The ideal woman exhibits a thin figure with just the right curves. The ideal man is one with a slim, muscular build. Anything else? Not good enough. This is the stance generally taken by viciously influential media outlets that corrupt how we think about our appearance.


Compound that with the fact that in the South Asian community, the likelihood of a successful marriage can be dependent on a mere few photos of you being sent to potential partners. What if you aren’t attractive enough? Better luck next time? Or maybe you could take matters into your own hands and alter your appearance by changing your eating habits. Maybe that might make people think more highly of your appearance?

Wrong! Everyone deserves to feel beautiful. No matter your weight, your skin color, your ethnicity, or any other distinguishing factor. That’s actually what makes you unique! The information below elaborates upon eating disorders.


We strongly urge that you don’t think any less of yourself just because society paints a deliberately skewed picture of what beautiful is. Treat your body well. Eat healthy. Exercise. Most importantly, though, never resort to any measures that drastically compromise your health.








Three Types

  • Anorexia Nervosa

    • Among the most dangerous mental illnesses, anorexia nervosa is characterized by a mindset that encourages starvation to promote weight loss.

    • Individuals suffering from this condition will take any measure necessary to prevent weight gain, including not only malnourishment, but activities like rigorous exercise as well. As time progresses, anorexic people can suffer from various physiological complications such as organ failure, thinning of bones, infertility, and even death.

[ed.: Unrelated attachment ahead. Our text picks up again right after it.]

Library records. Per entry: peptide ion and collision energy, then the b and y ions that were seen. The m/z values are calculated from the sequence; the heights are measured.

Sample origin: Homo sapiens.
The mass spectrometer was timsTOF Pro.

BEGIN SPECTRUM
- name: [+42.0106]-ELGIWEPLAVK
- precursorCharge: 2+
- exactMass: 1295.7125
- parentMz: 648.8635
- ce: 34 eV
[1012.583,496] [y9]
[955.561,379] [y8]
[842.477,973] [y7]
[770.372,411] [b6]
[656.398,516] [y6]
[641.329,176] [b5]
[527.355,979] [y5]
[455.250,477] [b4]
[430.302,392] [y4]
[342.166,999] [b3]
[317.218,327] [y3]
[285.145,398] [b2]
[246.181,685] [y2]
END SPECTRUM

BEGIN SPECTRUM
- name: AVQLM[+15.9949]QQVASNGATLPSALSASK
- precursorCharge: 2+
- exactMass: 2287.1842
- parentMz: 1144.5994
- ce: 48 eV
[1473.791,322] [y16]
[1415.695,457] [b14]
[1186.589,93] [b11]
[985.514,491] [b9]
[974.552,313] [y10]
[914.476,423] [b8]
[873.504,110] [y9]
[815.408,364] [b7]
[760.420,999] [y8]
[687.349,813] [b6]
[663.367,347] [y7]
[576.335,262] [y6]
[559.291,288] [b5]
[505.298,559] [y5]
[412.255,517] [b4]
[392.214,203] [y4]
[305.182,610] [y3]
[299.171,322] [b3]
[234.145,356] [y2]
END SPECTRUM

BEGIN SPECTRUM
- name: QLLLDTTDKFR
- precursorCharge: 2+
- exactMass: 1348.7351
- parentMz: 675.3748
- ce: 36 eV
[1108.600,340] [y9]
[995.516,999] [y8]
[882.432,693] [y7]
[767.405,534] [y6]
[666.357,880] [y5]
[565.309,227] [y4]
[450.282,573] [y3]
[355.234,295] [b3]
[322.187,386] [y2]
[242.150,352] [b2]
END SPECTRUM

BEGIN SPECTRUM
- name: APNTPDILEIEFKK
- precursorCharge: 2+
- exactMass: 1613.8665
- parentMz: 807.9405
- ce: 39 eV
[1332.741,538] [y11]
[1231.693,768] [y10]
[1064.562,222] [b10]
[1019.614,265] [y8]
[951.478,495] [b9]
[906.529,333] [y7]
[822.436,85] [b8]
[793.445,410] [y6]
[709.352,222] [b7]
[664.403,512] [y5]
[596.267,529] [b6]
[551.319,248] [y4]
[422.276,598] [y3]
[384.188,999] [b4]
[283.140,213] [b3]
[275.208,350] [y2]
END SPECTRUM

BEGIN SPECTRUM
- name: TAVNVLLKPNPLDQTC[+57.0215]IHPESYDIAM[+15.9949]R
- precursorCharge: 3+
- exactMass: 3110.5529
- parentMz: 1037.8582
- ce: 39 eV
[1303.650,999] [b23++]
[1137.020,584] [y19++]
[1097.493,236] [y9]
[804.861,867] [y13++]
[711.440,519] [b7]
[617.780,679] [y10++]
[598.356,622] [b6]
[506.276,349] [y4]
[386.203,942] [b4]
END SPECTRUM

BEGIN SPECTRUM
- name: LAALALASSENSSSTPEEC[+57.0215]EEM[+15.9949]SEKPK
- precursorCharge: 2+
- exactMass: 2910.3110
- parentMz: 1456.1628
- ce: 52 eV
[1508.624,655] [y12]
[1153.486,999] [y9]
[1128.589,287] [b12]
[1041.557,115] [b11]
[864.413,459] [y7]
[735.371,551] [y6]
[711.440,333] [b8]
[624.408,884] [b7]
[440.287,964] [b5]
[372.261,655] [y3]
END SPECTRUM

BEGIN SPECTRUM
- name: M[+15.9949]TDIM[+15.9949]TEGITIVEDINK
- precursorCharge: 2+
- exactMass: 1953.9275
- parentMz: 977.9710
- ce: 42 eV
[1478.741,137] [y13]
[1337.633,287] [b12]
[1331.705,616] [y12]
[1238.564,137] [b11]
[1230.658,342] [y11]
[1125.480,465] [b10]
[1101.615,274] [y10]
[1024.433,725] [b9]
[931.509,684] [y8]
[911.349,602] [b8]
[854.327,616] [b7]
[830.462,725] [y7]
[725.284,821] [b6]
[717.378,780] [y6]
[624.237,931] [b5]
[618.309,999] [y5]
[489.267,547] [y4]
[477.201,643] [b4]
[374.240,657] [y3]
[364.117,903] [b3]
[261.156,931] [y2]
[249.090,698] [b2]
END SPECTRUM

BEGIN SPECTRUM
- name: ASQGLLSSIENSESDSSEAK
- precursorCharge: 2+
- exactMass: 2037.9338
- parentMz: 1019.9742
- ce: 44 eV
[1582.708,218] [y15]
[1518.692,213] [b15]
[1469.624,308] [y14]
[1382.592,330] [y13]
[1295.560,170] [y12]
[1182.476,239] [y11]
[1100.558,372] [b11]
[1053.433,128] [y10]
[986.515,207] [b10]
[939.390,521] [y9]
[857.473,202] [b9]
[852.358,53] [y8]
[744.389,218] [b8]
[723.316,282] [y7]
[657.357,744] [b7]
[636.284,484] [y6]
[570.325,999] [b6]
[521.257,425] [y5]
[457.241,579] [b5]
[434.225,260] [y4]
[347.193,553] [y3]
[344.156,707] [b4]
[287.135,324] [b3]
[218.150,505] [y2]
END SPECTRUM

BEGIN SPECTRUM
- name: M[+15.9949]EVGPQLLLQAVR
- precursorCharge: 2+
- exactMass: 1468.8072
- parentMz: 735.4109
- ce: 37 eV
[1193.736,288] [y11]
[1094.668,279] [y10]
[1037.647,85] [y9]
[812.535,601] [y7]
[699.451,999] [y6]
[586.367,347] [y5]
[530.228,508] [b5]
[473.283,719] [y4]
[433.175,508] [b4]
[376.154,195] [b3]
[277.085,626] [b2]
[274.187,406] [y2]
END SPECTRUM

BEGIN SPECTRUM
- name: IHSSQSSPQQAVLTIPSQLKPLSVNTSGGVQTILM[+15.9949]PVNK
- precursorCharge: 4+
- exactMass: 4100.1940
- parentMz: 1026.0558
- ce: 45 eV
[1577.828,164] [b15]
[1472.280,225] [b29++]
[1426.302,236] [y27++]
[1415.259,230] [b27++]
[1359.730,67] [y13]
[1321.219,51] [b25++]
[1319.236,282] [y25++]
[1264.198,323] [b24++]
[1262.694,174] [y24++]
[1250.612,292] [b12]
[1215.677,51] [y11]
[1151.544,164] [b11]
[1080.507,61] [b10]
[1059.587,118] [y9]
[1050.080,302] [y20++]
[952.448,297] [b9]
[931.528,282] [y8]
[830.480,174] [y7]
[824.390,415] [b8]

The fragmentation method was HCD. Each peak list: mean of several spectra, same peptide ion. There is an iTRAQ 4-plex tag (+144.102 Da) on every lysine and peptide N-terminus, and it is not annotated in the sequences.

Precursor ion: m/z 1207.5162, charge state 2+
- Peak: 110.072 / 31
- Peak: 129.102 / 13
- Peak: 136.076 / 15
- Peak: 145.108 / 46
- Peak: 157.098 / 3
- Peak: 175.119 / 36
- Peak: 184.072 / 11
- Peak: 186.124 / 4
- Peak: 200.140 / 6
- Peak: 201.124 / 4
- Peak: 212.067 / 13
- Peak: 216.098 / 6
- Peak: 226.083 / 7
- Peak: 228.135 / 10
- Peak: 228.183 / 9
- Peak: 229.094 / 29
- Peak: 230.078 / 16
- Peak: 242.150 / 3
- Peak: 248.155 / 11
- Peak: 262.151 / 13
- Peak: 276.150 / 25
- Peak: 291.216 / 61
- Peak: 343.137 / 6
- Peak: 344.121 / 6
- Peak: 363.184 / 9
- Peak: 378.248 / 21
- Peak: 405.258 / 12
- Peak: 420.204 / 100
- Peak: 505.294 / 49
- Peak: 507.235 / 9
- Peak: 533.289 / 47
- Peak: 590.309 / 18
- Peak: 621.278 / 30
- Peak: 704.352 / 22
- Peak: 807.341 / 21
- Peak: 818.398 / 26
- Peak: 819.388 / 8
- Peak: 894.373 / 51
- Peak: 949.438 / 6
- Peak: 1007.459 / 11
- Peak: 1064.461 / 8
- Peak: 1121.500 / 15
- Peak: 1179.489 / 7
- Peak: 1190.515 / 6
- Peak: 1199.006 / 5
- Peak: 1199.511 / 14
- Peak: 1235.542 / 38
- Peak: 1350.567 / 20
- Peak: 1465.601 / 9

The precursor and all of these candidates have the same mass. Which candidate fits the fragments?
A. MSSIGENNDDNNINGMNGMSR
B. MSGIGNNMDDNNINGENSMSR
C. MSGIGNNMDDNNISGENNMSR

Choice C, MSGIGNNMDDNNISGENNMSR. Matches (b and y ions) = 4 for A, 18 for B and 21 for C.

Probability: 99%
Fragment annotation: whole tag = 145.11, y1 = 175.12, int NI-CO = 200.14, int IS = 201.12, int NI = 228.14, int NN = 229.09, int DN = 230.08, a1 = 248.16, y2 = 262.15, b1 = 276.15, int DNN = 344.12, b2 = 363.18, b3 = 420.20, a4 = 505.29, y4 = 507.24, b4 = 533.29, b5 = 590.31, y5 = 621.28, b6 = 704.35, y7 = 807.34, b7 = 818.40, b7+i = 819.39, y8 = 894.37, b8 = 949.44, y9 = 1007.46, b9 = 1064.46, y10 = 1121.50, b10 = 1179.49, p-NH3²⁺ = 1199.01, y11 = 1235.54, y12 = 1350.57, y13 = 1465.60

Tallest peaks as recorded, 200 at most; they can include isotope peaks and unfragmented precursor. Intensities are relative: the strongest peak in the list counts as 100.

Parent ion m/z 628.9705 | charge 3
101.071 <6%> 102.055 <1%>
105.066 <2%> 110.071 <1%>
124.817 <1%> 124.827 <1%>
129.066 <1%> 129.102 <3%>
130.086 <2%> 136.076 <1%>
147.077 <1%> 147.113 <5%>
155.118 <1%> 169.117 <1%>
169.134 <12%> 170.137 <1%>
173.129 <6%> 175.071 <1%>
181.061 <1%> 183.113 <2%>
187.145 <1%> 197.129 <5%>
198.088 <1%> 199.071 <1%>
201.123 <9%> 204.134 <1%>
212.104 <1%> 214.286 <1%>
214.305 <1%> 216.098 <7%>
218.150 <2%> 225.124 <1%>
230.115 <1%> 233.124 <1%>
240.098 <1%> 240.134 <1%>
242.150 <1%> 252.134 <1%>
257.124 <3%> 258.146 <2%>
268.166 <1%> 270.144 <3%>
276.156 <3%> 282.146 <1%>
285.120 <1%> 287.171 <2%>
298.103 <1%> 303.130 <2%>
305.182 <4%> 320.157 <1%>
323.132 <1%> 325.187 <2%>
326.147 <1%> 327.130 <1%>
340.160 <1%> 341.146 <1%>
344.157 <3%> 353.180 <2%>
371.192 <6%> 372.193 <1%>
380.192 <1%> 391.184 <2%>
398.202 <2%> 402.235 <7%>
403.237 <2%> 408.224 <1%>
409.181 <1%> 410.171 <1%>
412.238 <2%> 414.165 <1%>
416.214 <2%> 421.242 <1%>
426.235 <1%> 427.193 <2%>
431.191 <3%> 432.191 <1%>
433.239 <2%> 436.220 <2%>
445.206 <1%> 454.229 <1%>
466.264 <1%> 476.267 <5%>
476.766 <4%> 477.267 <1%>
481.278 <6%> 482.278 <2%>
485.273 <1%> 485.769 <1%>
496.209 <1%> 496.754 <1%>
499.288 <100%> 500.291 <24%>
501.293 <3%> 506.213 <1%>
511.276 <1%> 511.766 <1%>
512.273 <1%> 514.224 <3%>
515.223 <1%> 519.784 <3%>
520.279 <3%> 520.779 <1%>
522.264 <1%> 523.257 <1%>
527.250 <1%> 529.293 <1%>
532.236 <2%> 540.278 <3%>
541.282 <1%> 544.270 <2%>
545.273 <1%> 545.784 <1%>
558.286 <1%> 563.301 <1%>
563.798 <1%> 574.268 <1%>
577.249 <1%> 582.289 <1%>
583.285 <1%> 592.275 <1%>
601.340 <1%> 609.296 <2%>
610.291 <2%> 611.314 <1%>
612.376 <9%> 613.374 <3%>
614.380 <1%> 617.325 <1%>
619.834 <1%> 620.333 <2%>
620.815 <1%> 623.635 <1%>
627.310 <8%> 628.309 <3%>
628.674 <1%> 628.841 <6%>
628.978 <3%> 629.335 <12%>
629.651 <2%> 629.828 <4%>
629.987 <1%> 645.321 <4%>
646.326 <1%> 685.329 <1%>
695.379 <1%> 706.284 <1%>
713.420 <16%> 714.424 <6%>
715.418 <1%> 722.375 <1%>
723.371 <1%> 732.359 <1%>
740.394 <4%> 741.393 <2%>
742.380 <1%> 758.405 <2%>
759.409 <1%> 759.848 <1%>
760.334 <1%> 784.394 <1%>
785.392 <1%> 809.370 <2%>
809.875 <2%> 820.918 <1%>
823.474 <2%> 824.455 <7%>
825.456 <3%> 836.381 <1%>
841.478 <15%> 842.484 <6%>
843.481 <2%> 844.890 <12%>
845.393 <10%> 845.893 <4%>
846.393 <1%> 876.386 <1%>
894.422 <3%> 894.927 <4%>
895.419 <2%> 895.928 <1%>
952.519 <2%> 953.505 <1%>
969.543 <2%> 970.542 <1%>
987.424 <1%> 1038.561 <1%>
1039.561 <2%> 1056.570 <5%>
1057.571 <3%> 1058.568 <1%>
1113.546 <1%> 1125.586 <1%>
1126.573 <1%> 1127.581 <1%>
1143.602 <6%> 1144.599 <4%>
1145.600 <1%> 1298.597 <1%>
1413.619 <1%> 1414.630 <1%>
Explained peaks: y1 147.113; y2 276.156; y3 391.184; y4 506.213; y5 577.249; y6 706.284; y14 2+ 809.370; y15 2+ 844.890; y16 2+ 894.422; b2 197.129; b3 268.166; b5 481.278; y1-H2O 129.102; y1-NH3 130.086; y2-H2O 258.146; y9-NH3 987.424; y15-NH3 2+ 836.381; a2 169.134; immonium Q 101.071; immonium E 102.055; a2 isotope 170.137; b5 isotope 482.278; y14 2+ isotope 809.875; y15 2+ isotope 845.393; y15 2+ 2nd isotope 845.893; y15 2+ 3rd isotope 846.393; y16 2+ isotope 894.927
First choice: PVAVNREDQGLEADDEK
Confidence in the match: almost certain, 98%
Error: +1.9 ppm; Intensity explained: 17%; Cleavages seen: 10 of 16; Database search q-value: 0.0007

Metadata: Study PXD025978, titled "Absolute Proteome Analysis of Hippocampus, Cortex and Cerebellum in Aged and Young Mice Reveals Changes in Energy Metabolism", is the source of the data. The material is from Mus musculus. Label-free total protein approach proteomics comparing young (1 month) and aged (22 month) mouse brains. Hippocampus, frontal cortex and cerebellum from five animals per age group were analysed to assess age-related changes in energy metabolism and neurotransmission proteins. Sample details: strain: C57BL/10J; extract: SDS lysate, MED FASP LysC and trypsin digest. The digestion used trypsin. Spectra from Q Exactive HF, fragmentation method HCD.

• Bulimia Nervosa

    • Slightly less severe than anorexia is bulimia, which involves uncontrollable periods of food consumption followed by a need to engage in self-destructive behavior such as self-induced vomiting, use of laxatives, or rigorous exercise.

    • Similar to anorexia, bulimia also generates from insecurities related to body image and weight gain. Health consequences that can result from taking such actions include an inflamed sore throat, tooth decay, gastrointestinal problems, and dehydration, among other difficulties.

  • Binge Eating Disorder (BED)

    • BED is the most common eating disorder in the U.S. and is characterized by uncontrollable episodes of binge-eating.

    • However, with this condition, there generally isn’t any self-correcting behavior such as those exhibited from individuals with bulimia. For that reason, individuals suffering from BED are generally overweight, and are susceptible to experiencing cardiovascular complications, among other health risks.






General Risk Factors

  1. Genetics/family history of eating disorders

  2. Age—Although anyone can develop eating disorders, those that are in their teens and twenties are much more vulnerable to such conditions

  3. Gender—Women express a much higher rate of suffering from an eating disorder than men

  4. Altered brain activity

    • Brain imaging studies have shown that the interactions of various regions of the brain differ between individuals suffering from eating disorders and those that do not

  5. Physical or verbal abuse, especially that which is related to body image or appearance

  6. Pursuing careers or endeavors that encourage a thin physique, such as acting, modeling, ballet, and gymnastics

  7. Cultural pressures (as mentioned above)



  1. Psychotherapy

  2. Nutritional counseling

  3. Joining support groups

  4. Mood stabilizing medications

  5. Getting educated on the condition and understanding that there are manageable steps that can be taken to return to a normal, healthy lifestyle

Sources/links we utilized

Credit: Crash Course Psychology